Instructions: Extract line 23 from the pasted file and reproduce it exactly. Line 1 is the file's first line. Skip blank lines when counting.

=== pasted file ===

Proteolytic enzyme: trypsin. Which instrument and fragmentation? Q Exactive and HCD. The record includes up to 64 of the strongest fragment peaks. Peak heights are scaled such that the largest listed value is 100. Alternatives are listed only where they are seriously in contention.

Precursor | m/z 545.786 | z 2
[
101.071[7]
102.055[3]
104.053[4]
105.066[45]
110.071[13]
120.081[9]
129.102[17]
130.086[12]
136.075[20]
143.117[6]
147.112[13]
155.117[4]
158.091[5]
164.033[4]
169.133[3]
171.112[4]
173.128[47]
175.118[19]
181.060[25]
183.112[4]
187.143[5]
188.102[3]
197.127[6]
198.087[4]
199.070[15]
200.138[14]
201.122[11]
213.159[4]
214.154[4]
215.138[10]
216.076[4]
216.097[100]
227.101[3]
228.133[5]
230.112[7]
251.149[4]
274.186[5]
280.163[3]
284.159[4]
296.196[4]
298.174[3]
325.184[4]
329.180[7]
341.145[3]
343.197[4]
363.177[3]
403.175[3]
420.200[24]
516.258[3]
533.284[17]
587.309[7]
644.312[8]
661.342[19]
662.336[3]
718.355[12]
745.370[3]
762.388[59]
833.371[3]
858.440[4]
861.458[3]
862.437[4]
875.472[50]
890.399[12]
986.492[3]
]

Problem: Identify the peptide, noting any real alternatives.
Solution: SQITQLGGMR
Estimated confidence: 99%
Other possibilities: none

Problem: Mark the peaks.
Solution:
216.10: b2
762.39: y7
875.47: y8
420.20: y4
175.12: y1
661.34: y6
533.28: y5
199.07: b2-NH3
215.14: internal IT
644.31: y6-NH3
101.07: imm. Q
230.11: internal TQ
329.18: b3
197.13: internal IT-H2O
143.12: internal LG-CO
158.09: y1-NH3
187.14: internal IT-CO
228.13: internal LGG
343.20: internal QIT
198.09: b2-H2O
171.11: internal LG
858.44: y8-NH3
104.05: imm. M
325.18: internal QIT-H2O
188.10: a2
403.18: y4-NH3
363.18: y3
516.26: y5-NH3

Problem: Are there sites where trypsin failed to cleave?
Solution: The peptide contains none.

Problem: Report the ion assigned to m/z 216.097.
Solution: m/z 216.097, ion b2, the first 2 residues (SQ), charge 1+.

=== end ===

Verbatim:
183.112[4]